Tom Morrice (9 April 1937 – 31 March 2017)

It is with deep sadness that GHA report that Tom Morrice, past president of both Clarkston and GHA, has died. He would have been 80 on 9 April. Tom had been unwell for some time, but he bore his illness with typical fortitude, with even occasional visits to Braidholm for GHA matches this season.

He was president of Clarkston from 1980 to 1983, and after the 2002 amalgamation he took on the same role from 2009 to 2011 with Glasgow Hutchesons’ Aloysians. Away from Braidholm, he was also a kenspeckle figure around rugby in Glasgow and the West of Scotland. For several seasons he was also a member of the former Glasgow and District Rugby Union committee.

Tom was an Aberdonian. His early club rugby was with Aberdeen Wanderers, and upward from club rugby he went as far as playing in trial matches for the North against the Midlands, most notably in 1952, when he came that close to playing for North and Midlands against the Springboks later that season.

Tom and his wife, Edith, and their first son, Philip, moved to Glasgow in 1966. Their younger son, Stuart, was born two years later. Throughout his working life Tom was employed in the railway business, latterly dealing with insurance claims.

When the Morrice family moved south from Aberdeen their new home was in Clarkston. Tom could do no other than join the club of the same name. He was immediately a regular in the first XV, and for more than 50 years he was a prominent figure in the Clarkston club. Within a year of joining the club he was appointed match secretary, and he went on to fulfil other roles such as fixture secretary and editor of the club magazine, Crossbar, as well as his three seasons as president.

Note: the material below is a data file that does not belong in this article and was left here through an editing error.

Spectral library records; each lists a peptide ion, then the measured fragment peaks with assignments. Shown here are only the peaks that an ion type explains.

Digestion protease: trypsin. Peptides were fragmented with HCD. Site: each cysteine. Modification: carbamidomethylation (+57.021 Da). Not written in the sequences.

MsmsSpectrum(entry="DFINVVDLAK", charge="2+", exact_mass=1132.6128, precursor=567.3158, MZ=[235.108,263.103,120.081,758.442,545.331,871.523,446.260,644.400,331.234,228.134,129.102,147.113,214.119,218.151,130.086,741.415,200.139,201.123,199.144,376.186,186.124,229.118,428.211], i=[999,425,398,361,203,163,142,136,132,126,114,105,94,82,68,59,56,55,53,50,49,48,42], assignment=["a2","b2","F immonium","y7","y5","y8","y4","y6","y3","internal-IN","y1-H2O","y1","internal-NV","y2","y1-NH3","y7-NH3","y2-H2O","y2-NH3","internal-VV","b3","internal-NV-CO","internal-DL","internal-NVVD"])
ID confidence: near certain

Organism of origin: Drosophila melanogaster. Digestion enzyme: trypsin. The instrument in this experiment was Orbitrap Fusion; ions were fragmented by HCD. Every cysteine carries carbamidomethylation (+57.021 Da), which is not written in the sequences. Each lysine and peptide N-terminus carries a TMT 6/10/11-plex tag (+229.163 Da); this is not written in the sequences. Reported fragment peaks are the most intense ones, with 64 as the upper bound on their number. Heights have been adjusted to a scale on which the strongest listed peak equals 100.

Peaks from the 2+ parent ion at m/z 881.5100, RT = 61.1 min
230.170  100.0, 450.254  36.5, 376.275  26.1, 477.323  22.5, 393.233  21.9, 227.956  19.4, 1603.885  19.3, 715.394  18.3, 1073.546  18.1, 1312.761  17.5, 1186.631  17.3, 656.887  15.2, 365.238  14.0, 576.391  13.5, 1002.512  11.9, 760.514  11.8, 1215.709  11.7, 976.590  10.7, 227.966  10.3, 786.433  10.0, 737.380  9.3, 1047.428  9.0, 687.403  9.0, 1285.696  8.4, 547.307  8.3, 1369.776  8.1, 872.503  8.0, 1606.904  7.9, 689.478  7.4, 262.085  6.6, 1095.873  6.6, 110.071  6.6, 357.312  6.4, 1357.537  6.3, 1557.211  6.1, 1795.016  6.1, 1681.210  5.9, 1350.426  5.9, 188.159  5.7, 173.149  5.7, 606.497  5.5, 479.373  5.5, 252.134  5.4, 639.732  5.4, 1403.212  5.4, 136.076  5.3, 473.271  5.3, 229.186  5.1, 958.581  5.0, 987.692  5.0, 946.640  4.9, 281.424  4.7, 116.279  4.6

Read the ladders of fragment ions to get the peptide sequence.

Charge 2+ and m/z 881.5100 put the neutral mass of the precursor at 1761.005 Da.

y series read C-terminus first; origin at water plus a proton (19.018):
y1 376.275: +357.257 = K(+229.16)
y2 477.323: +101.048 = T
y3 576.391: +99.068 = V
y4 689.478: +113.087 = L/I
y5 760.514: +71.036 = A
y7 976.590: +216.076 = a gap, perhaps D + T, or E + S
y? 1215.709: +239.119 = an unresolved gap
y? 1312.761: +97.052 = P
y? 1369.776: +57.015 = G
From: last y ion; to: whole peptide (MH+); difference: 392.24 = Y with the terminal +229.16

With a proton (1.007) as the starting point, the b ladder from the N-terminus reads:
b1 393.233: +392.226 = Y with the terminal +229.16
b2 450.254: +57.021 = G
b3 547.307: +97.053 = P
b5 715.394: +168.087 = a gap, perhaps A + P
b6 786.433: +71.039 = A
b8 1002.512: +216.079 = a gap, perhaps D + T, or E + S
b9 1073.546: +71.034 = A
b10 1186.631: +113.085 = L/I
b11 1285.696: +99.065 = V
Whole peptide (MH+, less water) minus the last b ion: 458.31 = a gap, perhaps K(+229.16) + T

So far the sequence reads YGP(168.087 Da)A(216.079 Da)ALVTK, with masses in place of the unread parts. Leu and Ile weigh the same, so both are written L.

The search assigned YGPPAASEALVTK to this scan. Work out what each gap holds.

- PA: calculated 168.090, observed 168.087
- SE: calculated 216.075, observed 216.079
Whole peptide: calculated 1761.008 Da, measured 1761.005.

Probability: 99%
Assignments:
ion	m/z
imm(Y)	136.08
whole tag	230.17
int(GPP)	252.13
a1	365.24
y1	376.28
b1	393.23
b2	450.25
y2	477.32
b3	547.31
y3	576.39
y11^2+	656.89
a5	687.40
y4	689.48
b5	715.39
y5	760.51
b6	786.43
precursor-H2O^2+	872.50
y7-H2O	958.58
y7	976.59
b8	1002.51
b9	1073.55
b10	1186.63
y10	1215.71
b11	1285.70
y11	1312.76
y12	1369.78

Countless are the friends he made during Clarkston’s years at Overlee and on to the club’s first established home when Braidholm’s original clubhouse was built and opened in 1971. He will be remembered by many for his good nature and bonhomie: whatever the situation, home or away, he was a welcoming host or a merrily gracious guest. Everywhere Tom went he easily made lasting friendships.

Latterly, Tom was a regular diner with the GROGS (Glasgow Rugby Old Geezers Society), the lunch club who meet monthly at Braidholm. He had a regular seat at the Ayrshire table at those lunches, an association he developed after Sandra and he moved to Irvine.

Edith died in 2000, and some years later Tom married Sandra. GHA folk send their sympathy and condolences to Sandra, Philip, and Stuart as well as to the wider family – a sentiment no doubt echoed by many rugby folk not only in Scotland but also much farther afield.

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